Cycling in Cambodia: Kampong Chhnang to Pursat
I’d met Robin & Katsha from Germany whilst washing my bike (again) in the hotel garden. I got the impression they thought I was mad for washing it so incessantly and, when I realised that during their extended cycle through South-East Asia they hadn’t washed theirs once, I started to understand why. They were on a far longer trip than mine, and from Cambodia they hoped to cycle to Thailand then onto New Zealand and beyond – I have to say I was a little jealous”
We left the Garden Hotel in Kampong Chhnang after a delicious omelette breakfast at 07:30. This was a compromised time – I was used to leaving far earlier, but Robin apparently had an aversion to getting out of bed before 10am! The overnight thunder and lightening had now cleared but it was still damp. The plan was to head west and then northwest from Kampong Chhnang to the town of Pursat. Katsha and Robin had done their research on the route and it looked like, according to MapsMe, we could complete the whole route avoiding the main highway 5. Our route can be found here: https://www.strava.com/activities/783273284:
The roads leaving Kampong Chhnang were excellent and not too busy. We soon turned off left onto a concrete road that had been installed during the Khmer Rouge as access to the nearby airfield. The airfield had never been used, so now was just an eerie platform of concrete and a few outbuildings as a reminder to the regime that wiped out a quarter of the Cambodian population.
The concrete soon ended and was replaced with red dirt. It was compacted which made riding relatively smooth, and was a far better option than the main road.
It was brilliant cycling with other people. Katsha and Robin were an absolute delight to ride with, they had loads of stories about their journey so far and we shared a lot in common.
We passed through countless villages, all of them were spotlessly clean and were welcomed every few minutes by happy children saying hello with their broadest smiles. I was thankful of my mudguards, but they blocked up every now and then, I wondered how much obligatory resistance training I was undergoing.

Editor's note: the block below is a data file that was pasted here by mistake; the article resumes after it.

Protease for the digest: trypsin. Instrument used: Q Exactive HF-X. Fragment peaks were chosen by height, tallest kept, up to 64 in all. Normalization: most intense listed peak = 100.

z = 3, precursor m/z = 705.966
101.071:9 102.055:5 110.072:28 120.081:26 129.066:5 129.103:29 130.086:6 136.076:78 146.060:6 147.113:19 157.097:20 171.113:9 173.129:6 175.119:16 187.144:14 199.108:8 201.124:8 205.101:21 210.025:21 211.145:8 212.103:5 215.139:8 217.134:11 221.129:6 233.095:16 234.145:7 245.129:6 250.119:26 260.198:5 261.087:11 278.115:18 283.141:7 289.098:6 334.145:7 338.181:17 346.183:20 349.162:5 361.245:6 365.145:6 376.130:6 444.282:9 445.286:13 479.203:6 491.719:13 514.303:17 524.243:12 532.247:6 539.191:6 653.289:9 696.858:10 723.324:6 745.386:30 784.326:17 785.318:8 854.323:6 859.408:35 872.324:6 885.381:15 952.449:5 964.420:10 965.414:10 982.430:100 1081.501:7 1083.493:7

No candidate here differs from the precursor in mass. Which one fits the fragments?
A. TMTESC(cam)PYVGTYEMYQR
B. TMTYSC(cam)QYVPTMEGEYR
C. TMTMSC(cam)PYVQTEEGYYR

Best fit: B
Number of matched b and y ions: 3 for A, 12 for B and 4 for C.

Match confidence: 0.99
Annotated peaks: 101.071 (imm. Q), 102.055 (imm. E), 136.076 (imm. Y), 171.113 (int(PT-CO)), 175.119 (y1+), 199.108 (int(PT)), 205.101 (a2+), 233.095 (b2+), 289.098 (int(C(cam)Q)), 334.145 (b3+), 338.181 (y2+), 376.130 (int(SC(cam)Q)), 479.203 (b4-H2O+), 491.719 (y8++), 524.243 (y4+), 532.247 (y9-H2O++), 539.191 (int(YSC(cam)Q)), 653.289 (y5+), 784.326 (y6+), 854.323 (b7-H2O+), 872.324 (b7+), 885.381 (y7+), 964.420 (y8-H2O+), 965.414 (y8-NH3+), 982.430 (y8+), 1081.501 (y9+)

There are some facts that have me absolutely bewildered. On our first stop of the day, Katsha informed me that Coca-Cola contained a large quantity of salt, which is why it was so good when cycling in hot countries. I couldn’t disprove her claims, but, given that I was sweating continually for prolonged periods, used it as justification to see yet another can away.
A short while later I decided that I’d need some food in a dusty village, the last for a number of kilometres. I bought some boiled eggs, a baguette and another coke.
I’d like to think I was quite worldly, and am always keen to try anything new. My keen eye for good food on this occasion had failed me. As I cracked open one of the eggs on my plate, I realised that I’d made a monumental error. The pot of boiling eggs were in fact a delicacy of Cambodia called balut.
The contents of the shell is in fact an embryo and I quickly realised that there are some things that I’m not willing to give a go. I thought the shells looked a bit dark. Katsha and Robin both laughed at me, I definitely deserved it.
The road soon deteriorated.
We knew that today would be adventurous and, as Katsha navigated, the map would tell us nothing about the condition of each kilometre we travelled. At one point we came to a flooded section of road, there was no option but to get off and push. As Robin and Katsha plunged their bikes into the deep mud, I realised exactly why they chose not to clean their bikes.
I managed to lift my bike over the worst of it, but this was just the start.
This was actually mountain biking, with ruts, holes, debris and water to contend with. It was incredible, real adventure cycling through the backroads of Cambodia. Our largest obstacle of the day was without doubt a buffalo (he moved on).
Katsha and Robin had done their homework on this particular stretch and had found a railway line that lead the final 15 kilometres to Pursat. We found the railway (it looked like it hadn’t been used in 50 years) and, after some skillful negotiation with some random from Katsha, we agreed on a price of $20 to take us to Pursat. This was, however, no ordinary train.
There are more commercial versions of the adorably named bamboo train to the north of us in Battambang. There was, however nothing commercial about our train. The counterbalanced wooden platform was around two metres squared, with a small petrol engine to the rear complete with a seat for the driver. We loaded up our three bikes and panniers onto the back of the platform and took a seat up front. No seatbelts, no seats, just a dusty mat. One woman motioned to us to stay on the mat. As it didn’t offer us any more comfort than the hard wood, I wondered why she was giving us such advice.
Soon, we were off, the train gathered speed as we whizzed at knee-level through the rice paddies. Katsha had asked to sit in the middle and Robin and I soon realise why. We were repeatedly lashed and beaten by the undergrowth, this was not particularly relaxing train journey, but exhilarating nonetheless.
The train was used daily to transport goods and people from the surrounding villages to Pursat. It was a thrilling ride and the perfect end to one of the most exciting and favourite days cycling in my life. After we’d unloaded our bikes and panniers from the bamboo train, we thanked our driver, he turned the engine around to travel in the opposite direction, then zoomed off back to his village. What a day!